A guide to lost fillings and crowns
Every day, pressure is placed on teeth and gums when food and drink are consumed, which can make losing a filling or crown very easy. The mouth is faced with a number of different types of foodstuff on a regular basis, despite the lack of a material or filling that is guaranteed to last for a lifetime.
The majority of people who have had a filling or crown fitted in the mouth are likely to lose the item at some point, whether they are eating a toffee or experience dental trauma. These fragile materials can break if individuals chew or bite down on hard materials.
In these cases, fillings often break and come apart, while the cement holding the crown in place can become loose.
What is a filling?
Having a filling is one of the most common procedures carried out by dental professionals to fill cavities that have formed in the teeth. While this does not usually necessitate immediate action to be taken, the issue can worsen if left for a long period of time and potentially lead to decay.
The filling itself is the material used by a dentist to fill the hole in the tooth, which is often caused by early signs of decay and can ultimately lead to an infection inside the tooth if left untreated.
In recent years, dental professionals have developed fillings made from a number of different materials, with the most common types produced using an amalgam of metals that can be unattractive. For this reason, modern clinics usually give patients a choice about the type of material used and can fit tooth-coloured fillings to allow them to maintain a dazzling smile.
What is a crown?
Individuals who have suffered the loss of a tooth due to a sporting injury or oral health issue may require a crown to fill any gaps in their smile. In these cases, cavities may have been left unnoticed and the tooth has subsequently decayed to the point where it is not possible to fill the space.
In some cases, when a tooth is damaged by decay it can split or fracture. When this occurs, it is not possible for an emergency dentist to treat the problem with a filling, with reinforcement for the overall structure of the tooth required.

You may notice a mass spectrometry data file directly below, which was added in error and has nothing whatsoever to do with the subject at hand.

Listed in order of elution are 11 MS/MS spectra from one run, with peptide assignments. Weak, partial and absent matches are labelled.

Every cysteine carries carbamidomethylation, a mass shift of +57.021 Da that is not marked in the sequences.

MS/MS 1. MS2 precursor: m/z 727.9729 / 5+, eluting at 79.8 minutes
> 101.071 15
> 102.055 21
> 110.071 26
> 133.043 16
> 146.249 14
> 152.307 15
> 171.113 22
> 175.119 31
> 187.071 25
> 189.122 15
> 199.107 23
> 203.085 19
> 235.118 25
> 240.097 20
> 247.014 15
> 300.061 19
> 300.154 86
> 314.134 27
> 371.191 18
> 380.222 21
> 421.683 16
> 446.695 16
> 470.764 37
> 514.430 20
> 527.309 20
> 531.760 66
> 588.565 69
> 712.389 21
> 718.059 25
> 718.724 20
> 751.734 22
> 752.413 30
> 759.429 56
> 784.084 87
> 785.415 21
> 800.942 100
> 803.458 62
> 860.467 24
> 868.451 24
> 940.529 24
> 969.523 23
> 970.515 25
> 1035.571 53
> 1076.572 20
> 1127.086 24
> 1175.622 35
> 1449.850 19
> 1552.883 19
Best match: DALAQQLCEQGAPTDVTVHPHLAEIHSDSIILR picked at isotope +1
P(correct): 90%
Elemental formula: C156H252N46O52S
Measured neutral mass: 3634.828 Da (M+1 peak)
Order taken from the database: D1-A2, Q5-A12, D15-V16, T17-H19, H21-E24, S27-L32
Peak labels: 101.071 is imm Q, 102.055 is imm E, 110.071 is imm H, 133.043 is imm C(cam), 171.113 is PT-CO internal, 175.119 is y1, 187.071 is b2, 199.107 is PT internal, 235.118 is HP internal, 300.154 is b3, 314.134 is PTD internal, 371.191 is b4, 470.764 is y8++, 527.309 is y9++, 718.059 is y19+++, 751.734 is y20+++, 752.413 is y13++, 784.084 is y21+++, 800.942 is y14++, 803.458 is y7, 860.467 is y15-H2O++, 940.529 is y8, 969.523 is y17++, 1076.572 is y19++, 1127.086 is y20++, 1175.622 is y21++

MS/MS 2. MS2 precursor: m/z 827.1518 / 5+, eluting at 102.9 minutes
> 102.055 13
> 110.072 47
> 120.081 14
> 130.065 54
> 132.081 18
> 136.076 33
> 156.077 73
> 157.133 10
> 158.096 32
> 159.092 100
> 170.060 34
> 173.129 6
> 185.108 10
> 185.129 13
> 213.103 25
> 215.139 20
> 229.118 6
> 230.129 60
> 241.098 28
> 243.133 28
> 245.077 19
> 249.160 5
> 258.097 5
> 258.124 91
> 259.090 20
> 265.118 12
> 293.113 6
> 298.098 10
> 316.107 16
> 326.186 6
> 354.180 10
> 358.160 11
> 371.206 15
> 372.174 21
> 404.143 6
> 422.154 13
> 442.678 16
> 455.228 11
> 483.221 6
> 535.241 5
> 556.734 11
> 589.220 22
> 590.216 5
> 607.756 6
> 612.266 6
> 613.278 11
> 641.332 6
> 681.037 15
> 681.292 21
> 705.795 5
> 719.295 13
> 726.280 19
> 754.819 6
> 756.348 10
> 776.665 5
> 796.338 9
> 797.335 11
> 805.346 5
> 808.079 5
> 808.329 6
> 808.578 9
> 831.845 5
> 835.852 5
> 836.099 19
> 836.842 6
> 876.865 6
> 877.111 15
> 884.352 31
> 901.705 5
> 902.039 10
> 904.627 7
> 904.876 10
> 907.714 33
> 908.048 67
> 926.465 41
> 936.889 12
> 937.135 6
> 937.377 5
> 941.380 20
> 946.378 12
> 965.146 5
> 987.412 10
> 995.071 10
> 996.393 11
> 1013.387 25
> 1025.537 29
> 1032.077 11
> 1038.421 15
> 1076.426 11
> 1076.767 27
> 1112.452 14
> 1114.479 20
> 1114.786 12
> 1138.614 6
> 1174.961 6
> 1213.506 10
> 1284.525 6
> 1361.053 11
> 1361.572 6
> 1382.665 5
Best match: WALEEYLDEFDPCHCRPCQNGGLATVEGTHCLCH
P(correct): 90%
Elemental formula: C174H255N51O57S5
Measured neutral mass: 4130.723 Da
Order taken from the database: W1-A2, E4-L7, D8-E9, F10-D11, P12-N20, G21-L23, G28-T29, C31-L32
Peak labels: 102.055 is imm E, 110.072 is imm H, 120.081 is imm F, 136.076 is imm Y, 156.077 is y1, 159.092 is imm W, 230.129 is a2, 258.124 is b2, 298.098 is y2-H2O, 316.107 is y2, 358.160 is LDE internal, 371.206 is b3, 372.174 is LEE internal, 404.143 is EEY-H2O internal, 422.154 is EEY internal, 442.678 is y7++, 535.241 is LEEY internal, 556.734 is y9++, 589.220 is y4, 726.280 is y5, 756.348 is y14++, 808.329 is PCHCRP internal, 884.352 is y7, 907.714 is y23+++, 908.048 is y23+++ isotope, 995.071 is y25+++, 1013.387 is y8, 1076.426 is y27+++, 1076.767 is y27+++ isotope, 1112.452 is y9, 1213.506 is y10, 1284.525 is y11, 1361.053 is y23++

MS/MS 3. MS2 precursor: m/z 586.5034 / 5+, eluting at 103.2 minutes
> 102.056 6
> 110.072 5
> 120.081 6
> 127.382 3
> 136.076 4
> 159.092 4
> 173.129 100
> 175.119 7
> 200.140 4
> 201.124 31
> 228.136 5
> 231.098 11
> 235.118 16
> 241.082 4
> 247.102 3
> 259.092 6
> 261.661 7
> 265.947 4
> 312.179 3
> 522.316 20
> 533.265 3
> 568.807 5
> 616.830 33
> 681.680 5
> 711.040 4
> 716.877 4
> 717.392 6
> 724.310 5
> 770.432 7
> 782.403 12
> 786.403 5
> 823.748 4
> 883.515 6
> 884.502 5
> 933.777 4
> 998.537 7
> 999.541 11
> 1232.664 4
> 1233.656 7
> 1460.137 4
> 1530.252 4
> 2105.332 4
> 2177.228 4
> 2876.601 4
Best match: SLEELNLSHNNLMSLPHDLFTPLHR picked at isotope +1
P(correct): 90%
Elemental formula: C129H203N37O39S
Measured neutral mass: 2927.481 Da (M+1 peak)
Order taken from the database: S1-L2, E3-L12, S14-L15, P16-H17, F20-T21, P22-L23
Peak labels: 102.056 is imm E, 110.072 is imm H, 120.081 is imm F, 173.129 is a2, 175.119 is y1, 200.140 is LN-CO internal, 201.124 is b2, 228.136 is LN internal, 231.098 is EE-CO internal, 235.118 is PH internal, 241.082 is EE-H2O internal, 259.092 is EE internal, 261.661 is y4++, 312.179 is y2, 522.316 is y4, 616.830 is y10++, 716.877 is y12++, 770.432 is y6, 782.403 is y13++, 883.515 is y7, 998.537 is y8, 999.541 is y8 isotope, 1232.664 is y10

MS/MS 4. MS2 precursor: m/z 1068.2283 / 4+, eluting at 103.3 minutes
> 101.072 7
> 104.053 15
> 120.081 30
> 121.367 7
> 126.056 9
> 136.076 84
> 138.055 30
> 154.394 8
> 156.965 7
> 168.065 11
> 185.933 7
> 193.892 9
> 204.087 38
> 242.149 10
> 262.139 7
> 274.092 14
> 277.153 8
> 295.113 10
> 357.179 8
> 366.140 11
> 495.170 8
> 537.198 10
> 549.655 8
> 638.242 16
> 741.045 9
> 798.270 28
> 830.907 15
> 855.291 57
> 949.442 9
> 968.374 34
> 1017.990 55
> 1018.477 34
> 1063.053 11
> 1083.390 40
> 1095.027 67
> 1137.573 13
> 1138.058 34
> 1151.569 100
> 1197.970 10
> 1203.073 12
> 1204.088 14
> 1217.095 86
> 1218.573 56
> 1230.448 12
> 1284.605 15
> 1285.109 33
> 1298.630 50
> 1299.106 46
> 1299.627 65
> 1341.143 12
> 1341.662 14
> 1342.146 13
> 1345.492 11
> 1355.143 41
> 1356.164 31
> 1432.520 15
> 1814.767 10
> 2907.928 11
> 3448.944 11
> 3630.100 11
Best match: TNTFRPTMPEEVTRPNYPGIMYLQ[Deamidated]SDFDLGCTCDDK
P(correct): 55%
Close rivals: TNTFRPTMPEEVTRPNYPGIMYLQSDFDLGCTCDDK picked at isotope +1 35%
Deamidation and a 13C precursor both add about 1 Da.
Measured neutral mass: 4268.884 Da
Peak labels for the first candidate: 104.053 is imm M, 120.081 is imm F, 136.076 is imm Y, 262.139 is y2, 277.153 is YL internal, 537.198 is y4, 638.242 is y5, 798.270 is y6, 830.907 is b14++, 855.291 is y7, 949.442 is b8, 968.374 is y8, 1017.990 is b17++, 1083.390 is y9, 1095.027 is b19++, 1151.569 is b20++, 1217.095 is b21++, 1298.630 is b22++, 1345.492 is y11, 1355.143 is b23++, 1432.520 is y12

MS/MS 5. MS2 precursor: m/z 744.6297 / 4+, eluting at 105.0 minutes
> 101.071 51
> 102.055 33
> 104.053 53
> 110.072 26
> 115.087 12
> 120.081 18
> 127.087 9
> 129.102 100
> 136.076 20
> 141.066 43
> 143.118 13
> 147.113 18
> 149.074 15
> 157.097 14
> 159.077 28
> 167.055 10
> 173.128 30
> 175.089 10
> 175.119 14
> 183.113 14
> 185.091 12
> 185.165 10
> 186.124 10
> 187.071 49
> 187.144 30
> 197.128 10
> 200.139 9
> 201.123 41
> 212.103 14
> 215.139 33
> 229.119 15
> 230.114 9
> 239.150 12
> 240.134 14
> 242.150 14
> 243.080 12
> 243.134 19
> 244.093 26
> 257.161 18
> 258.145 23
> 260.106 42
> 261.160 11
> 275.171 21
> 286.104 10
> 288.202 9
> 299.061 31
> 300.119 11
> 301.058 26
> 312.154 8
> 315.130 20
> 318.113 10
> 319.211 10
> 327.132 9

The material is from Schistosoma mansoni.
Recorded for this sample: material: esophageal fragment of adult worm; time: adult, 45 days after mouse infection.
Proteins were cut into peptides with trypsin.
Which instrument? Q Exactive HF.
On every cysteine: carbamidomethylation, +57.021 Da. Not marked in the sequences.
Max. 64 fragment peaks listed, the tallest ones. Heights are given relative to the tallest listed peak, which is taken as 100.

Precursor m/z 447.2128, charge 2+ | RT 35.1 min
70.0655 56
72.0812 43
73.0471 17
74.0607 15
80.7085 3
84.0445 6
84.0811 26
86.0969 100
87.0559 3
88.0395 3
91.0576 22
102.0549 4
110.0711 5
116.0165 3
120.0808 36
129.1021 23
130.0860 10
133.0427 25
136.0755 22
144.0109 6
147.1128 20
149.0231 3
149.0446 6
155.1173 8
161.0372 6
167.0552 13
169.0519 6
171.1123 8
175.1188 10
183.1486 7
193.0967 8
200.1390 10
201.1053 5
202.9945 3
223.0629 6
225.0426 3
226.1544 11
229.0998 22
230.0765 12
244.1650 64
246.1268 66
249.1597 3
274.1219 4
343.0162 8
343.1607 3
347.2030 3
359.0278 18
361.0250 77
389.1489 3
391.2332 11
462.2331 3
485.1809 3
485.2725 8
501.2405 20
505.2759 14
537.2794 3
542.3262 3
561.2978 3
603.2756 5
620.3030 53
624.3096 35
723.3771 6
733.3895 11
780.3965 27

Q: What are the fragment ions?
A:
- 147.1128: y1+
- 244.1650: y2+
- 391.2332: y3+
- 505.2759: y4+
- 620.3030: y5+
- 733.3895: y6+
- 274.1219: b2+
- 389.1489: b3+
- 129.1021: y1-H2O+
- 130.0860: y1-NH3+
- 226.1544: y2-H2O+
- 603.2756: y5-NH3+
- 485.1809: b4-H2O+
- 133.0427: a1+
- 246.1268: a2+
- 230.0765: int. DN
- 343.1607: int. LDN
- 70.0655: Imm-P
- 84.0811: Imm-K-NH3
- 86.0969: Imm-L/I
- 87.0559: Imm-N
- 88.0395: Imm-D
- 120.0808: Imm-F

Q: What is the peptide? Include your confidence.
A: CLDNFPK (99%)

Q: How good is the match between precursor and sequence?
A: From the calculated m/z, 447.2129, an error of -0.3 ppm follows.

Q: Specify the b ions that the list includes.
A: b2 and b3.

Crowns are cemented over the tooth to support the weakened structure and provide a new bite surface, which can only be fitted if the root of the tooth remains strong. This procedure is commonly carried out after a patient has undergone root canal treatment, where the root of the pearly white is embedded in the jaw, but the crown is no longer supported by vitamins and nutrients from the blood stream.
Is losing a filling or crown painful?
The majority of people who lose a filling or crown will not notice the object is missing. It can be slightly daunting for those who feel the fixture has become loose in their mouth, while it often feels sensitive to hot and cold when the cavity of the tooth is exposed.
Although a missing filling or crown may not feel painful to begin with, it can start to hurt after a short period of time as food or other debris gathers in the cavity. If this problem is left untreated, decay and infection may cause the tooth to ache. For this reason, individuals who have recently experienced this should see an emergency dentist.
What course of action should be taken?
Individuals who feel their crown or filling has come loose in their mouth should ensure they do not swallow it. The fixture should be placed in a safe place and taken to a dental appointment as it may be possible for a dental professional to simply replace it.
Using antiseptic mouthwash if a filling or crown has fallen out is an effective way of making sure the area remains clean until treatment can be sought, while some people may have the use of a temporary dental kit that is available from a range of pharmacies.
What will the dentist do?
Replacing a filling is a relatively simple procedure for a dental professional to carry out, with the practitioner initially clearing any debris from the cavity and check to ensure further decay has not set in.
How can I prevent losing a filling or crown?
While dentists expect treatments such as fillings and crowns to last around ten years, this depends on the types of materials used to create the fixture, as well as the quality of the substance used to manufacture the implement.
It is vital for patients to give their fitting or crown time to strengthen and the cement to harden, with many dentists recommending that brushing is avoided for the first 24 hours, or that the teeth are cleaned extremely lightly.
A dental professional will also recommend that certain foods and drinks are consumed for a certain period of time, including items such as soft chewy sweets and crunchy items. However, there is no definitive list of things patients should or should not eat.
Individuals who have recently had a filling or crown may find it extremely beneficial to attend their next check-up sooner than predicted in order to ensure the installation is accurately fitted, no pain or discomfort is experienced and the healing process is progressing well.
The practice is open Seven days a week from 8am to 11pm for routine dentistry and we offer a 24 hour emergency dental walk-in service 365 days a year. You can book a consultation at any time by calling our reception team 24 hours a day on 0208 547 9997 or contact us during our working hours by email.